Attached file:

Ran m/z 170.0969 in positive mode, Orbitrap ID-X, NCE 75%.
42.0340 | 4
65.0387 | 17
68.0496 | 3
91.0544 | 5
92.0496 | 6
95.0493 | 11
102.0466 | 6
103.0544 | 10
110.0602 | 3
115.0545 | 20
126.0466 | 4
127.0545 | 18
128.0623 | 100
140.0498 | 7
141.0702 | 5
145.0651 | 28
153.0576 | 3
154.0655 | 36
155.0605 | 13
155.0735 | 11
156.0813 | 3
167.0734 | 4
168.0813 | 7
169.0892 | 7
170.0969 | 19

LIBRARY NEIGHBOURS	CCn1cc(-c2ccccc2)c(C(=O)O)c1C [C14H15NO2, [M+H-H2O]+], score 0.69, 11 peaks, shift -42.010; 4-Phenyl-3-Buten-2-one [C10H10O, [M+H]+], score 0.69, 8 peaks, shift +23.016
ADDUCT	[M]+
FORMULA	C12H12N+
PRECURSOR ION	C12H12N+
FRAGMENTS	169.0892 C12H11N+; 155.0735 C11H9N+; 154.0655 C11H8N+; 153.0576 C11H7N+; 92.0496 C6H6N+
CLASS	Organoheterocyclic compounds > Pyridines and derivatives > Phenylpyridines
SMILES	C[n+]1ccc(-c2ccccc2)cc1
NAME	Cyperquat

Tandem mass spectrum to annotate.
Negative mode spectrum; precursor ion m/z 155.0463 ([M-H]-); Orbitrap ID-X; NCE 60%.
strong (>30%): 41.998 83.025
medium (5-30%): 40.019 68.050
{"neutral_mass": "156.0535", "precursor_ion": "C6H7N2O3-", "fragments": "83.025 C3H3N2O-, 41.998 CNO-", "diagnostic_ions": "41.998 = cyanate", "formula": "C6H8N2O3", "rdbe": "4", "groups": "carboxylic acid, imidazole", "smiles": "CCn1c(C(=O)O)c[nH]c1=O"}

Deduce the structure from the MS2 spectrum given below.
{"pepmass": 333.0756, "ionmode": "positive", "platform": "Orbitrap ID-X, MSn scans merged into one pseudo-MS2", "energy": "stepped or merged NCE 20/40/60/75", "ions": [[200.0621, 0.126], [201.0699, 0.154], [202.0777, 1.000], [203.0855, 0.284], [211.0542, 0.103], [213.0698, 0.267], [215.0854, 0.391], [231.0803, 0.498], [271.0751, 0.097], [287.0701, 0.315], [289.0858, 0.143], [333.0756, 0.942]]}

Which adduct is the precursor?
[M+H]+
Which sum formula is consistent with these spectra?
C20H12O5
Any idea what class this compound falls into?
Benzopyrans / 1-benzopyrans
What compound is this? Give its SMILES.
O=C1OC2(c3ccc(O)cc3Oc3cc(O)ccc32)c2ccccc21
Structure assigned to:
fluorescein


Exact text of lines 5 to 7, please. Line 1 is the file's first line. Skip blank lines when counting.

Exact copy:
91.0544 | 5
92.0496 | 6
95.0493 | 11